HeLa cytosolic extracts were prepared as described by Leuschner et al. , with minor modifications. Approximately 8.4×106 cells were harvested and collected by brief centrifugation at 100× g for 3 min. at room temperature. Then, the cells were washed once with 10 mL 1×PBS. Immediately after removing the PBS, the pellet was resuspended in 200 µL lysis buffer (30 mM HEPES, pH 7.4, 100 mM KCl, 5 mM MgCl2, 10% glycerol, 0.5 mM DTT, 0.2% NP40 and 1×Complete EDTA-free Protease Inhibitor Cocktail (Roche)) and incubated for 20 min. at 4°C with gentle agitation. To remove cell debris, extract was centrifuged at 700× g for 10 min. at 4°C and then at 13,000× g for 30 min. at 4°C. The supernatant (the cytosolic fraction) was transferred to a new tube, and the total protein concentration was determined using a Bradford assay (Bio-Rad). The extract concentration was subsequently adjusted to 10 mg/mL.
Recombinant hDicer Cleavage Inhibition Assay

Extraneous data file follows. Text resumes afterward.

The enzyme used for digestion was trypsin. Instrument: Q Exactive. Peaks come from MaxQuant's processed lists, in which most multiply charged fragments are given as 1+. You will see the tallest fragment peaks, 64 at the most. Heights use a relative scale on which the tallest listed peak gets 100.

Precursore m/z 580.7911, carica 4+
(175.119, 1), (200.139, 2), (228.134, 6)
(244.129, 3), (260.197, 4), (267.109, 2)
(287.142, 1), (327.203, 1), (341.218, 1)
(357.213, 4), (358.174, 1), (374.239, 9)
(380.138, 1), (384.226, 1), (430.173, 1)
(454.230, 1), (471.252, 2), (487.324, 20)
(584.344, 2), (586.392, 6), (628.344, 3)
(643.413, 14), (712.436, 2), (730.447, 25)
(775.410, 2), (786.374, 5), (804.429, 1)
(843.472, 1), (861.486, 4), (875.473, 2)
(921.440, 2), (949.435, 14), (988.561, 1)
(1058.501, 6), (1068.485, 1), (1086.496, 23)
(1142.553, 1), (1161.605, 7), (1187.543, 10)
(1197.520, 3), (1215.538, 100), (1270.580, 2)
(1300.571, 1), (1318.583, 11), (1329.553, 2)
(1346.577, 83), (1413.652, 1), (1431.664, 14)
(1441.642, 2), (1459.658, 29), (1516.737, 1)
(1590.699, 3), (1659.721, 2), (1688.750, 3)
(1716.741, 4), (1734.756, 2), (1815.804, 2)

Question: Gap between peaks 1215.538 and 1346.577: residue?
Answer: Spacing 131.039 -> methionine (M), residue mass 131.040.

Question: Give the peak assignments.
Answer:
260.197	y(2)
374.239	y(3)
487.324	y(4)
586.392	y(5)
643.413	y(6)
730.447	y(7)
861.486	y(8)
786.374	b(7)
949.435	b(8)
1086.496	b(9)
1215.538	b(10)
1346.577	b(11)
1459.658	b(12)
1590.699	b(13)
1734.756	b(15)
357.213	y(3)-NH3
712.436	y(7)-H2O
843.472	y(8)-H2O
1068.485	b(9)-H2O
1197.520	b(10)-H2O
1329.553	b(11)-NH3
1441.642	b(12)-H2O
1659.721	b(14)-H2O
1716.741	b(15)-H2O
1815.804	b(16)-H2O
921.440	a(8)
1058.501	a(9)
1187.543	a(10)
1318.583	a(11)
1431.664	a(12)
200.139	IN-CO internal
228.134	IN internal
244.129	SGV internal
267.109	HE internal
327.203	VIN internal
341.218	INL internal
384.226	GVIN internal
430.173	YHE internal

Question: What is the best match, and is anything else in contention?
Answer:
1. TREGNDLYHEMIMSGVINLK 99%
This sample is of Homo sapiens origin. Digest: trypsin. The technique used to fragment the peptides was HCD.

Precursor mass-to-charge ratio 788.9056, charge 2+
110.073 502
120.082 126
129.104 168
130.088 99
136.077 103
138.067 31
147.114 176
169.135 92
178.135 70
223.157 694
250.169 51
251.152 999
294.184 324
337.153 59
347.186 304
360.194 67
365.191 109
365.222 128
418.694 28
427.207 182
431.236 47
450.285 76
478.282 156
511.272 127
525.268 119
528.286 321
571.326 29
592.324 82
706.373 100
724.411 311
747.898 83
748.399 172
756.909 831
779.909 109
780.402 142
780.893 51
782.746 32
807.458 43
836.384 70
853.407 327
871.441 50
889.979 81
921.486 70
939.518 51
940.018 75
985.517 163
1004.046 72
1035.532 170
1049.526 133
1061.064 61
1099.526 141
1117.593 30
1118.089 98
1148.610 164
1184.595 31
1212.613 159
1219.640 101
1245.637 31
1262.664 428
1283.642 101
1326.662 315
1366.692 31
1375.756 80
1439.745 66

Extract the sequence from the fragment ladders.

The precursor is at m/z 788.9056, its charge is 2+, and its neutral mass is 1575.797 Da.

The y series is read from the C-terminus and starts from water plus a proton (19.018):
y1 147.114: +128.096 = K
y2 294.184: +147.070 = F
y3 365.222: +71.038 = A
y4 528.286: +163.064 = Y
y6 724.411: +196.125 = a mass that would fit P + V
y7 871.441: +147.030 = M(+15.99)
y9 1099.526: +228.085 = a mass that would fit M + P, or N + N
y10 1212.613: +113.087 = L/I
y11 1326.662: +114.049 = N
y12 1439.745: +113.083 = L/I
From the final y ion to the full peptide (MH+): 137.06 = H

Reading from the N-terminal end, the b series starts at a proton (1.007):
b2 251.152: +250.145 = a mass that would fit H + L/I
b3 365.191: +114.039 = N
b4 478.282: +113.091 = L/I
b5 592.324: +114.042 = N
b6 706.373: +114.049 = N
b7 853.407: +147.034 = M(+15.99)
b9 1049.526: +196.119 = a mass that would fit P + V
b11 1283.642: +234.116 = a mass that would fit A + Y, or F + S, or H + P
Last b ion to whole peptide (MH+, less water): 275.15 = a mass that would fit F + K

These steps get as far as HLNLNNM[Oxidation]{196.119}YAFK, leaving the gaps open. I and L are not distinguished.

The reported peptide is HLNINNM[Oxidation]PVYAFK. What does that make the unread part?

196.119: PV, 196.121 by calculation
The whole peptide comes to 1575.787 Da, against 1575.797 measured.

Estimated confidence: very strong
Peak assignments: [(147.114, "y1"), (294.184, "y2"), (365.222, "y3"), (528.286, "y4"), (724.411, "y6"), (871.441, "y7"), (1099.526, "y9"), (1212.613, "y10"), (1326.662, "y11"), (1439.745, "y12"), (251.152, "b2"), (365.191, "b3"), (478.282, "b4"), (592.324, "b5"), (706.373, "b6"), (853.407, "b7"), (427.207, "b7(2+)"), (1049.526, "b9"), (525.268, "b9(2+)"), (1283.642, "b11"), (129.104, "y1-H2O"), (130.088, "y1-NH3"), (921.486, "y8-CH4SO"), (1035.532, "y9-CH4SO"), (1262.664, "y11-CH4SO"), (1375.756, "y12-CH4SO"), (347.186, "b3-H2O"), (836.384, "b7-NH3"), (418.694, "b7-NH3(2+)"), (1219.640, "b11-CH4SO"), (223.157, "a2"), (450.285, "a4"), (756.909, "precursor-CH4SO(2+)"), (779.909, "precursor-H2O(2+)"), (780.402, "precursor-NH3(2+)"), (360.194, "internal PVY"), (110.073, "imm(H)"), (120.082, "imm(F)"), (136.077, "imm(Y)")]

The Dicer cleavage assay was performed in 10 µL reactions containing 20 mM Tris-HCl, pH 7.5, 250 mM NaCl, and 2.5 mM MgCl2 buffer, 1 U human recombinant Dicer (Genlantis), pre-miRNA (containing 10,000 cpm labeled RNA) and the indicated oligonucleotide (with a molar ratio of pre-miRNA to oligonucleotide of 1∶1, 1∶10 or 1∶100). In addition, two control reactions were carried out: (i) a negative control (C−) with no enzyme and no inhibitor, to test the integrity of the substrate during the incubation time, and (ii) a positive control (C+) with enzyme but no inhibitor added. All samples were incubated at 37°C for 30 min. The reactions were halted by adding 1 volume of 8 M urea loading buffer and heating for 5 min. at 95°C and then separated on a 15% polyacrylamide/8 M urea gel. Data were collected using a Fujifilm FLA-5100 Fluorescent Image Analyzer and quantified using MultiGauge 3.0 (Fujifilm). The amounts of radiolabeled pre-miRNA and cleavage product/s were determined for each reaction, and the efficiency of miRNA production in the presence or absence of the oligomer was calculated to determine the oligomers’ capacity to inhibit pre-miRNA digestion by Dicer. The influence of the oligomers on miRNA production was expressed as a percentage, with the miRNA production in reactions lacking the oligomer defined as 100%.